The frustrations of minority status can drive a political party batty.
The temptation is to substitute belligerence for thought, insist on a self-destructive purity, lash out at the American public, and question the wisdom and viability of the country’s institutions. Indulging in these tendencies almost always makes a party’s position worse rather than better.
The Obama Democrats may be the first party to engage in this self-defeating behavior — borne of a frustrated desperation — while holding the presidency and both houses of Congress by substantial margins. Through an accident of timing (a national election coinciding with a financial crisis) and the exhaustion of the Bush-DeLay Republicans (who lost power almost by default), liberals took the commanding heights of the federal government while remaining a minority disposition in our national life. In short, they became a rump majority.
Through Pres. Barack Obama’s alchemy, these temporarily enlarged congressional numbers were supposed to be transformed into a permanent realignment. It hasn’t worked out, obviously. In the past 20 months, Democrats have had the power to do almost everything they want, except command the allegiance of the public. That has made them and their allies feel embattled, isolated, and perpetually aggrieved. They act like a forlorn minority at the same time they control every lever of elective power in Washington.
The ultimate source of the Democrats’ discontent is quite simple: They’ve lost independents. In 1994, in taking Congress, Republicans won independents by 14 percentage points. In 2006, in taking it back, Democrats won independents by 18 points. In the latest Gallup survey, Republicans lead among independents by 11 points, a trend that puts at risk Nancy Pelosi’s misbegotten speakership.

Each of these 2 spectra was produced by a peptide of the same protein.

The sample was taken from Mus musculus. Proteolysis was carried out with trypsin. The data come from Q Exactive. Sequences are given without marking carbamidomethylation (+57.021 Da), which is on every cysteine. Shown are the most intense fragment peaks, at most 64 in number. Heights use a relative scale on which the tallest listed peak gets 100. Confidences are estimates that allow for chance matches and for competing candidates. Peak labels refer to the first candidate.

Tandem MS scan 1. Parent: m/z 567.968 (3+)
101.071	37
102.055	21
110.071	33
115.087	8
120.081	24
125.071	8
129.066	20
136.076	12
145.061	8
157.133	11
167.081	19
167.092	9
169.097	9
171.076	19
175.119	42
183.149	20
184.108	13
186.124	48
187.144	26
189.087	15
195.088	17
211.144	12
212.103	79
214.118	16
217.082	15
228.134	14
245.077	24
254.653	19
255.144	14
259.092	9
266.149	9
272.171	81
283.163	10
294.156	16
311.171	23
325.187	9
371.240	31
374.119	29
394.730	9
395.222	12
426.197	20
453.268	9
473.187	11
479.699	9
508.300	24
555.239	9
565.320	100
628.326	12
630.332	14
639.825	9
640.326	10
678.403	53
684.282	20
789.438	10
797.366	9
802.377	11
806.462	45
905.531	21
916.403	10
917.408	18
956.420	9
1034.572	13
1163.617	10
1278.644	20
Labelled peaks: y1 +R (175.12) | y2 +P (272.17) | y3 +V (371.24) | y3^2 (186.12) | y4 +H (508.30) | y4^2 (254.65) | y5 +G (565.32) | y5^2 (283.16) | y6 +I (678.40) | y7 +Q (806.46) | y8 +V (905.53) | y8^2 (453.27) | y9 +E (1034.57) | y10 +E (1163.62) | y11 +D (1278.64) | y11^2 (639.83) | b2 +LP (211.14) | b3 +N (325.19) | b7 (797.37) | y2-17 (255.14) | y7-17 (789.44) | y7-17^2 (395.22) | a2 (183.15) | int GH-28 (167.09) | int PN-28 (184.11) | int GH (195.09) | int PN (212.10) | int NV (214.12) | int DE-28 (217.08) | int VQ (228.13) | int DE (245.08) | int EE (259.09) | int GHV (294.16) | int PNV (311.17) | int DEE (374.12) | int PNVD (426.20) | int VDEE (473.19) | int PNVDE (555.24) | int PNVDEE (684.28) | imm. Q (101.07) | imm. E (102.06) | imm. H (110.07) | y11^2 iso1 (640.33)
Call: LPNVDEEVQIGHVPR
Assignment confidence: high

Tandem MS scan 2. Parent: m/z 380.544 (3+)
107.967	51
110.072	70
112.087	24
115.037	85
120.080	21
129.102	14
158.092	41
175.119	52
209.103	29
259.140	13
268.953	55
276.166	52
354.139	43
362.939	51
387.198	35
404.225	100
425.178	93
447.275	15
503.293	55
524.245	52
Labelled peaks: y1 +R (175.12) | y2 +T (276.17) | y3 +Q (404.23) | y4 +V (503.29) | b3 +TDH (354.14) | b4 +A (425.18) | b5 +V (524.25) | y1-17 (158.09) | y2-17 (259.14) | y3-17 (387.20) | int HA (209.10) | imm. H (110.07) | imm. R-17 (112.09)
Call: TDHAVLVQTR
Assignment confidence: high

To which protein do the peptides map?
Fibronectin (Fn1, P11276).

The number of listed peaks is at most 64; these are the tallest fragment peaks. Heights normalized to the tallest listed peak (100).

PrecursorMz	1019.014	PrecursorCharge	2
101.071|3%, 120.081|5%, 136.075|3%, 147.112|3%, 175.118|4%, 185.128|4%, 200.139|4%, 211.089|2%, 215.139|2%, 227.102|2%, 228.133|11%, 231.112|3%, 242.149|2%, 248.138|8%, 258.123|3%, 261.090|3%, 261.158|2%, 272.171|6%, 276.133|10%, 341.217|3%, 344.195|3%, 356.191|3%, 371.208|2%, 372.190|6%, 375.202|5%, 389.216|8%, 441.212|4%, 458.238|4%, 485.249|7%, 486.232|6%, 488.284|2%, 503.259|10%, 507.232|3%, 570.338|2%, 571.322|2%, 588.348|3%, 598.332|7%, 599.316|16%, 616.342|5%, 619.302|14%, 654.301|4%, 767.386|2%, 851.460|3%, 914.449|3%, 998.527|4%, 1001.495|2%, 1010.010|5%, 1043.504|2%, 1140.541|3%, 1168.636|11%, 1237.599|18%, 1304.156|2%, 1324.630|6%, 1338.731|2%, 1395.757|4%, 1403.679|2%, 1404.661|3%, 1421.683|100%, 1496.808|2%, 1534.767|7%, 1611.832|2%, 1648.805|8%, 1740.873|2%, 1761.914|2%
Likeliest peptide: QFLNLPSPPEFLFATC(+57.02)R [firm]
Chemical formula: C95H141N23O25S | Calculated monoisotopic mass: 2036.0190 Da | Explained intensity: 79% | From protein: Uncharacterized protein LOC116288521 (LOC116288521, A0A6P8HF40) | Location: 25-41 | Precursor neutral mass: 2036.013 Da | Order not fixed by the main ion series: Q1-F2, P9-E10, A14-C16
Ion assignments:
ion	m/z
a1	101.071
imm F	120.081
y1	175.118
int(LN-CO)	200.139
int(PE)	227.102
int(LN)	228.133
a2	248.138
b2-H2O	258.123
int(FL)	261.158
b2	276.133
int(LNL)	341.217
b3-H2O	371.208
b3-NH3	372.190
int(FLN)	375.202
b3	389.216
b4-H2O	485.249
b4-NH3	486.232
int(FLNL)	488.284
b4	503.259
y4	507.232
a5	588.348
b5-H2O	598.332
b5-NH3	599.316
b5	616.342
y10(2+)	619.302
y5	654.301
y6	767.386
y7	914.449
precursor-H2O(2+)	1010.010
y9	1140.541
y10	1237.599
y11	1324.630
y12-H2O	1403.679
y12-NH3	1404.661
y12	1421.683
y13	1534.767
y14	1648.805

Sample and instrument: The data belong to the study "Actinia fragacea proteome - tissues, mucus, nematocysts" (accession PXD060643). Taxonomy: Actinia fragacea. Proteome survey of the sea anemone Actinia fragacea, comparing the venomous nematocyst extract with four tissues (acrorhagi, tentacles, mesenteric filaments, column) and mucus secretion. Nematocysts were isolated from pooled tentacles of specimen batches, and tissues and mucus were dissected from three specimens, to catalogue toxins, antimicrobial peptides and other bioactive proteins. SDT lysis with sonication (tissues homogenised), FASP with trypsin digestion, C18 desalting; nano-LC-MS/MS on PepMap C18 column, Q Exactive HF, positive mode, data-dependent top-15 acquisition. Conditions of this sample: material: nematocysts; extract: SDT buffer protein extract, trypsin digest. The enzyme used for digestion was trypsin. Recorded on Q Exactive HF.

Both Republicans and Democrats have bounced around in the mid-30s to 40s in terms of their proportion of the public since 1984, while independents have hovered in the mid-20s. During its recent tailspin, the GOP’s share declined from 40 percent in 2002 to 33 in 2008, with independents picking up from 22 to 28. Whoever gets those independents wins. And as Republican pollster David Winston points out, they reflect the basic center-right contour of American opinion.
Since 1992, according to Gallup, ideological opinion has been roughly constant: Self-described moderates have been 40 percent or a little lower; conservatives in the high 30s (although they’ve spiked to 42 lately); liberals in the high teens to low 20s. Both sides need the center, but especially liberals. It’d be rank foolishness to try to govern on the strength of only one in five people. But such has been the Obama-Pelosi project — with unsurprising results.
The Pollster.com average of Obama’s approval rating among independents is a dismal 37.9 percent. This meltdown should have launched a thousand agonized liberal op-eds, conferences, and strategy papers on how to win back the center. If, that is, liberalism had any realistic sense of its limits. In the midst of a catastrophic loss of the middle, Obama’s supporters exhort him to get more angry, insistent, and ambitiously liberal. Having already pushed for a bridge too far, they want to go farther still. When they can’t, they conclude that it’s a damning indictment of Obama’s failure of nerve and the nation’s ungovernability.
There’s little acknowledgment that the country is in a different place than they are. To the extent there is, so much the worse for the country, which is condemned for its backwardness and intolerance. The majority is not just wrong on immigration enforcement and the Ground Zero mosque, it’s contemptible. Who knew that the American public would get accused of bigotry more often after electing an African-American president than before?
As former Bush speechwriter Peter Wehner writes, liberals “are expressing deepening alienation from our nation and turning on the American people with a vengeance.” They thought they had a mandate from heaven in 2008, and can’t bear the thought that they deluded themselves. They’ve gone from triumphalism to a petulant and uncomprehending tantrum in less than two years. The rump majority looks more exhausted by the day.
— Rich Lowry is editor of National Review. He can be reached via e-mail, firstname.lastname@example.org. © 2010 by King Features Syndicate.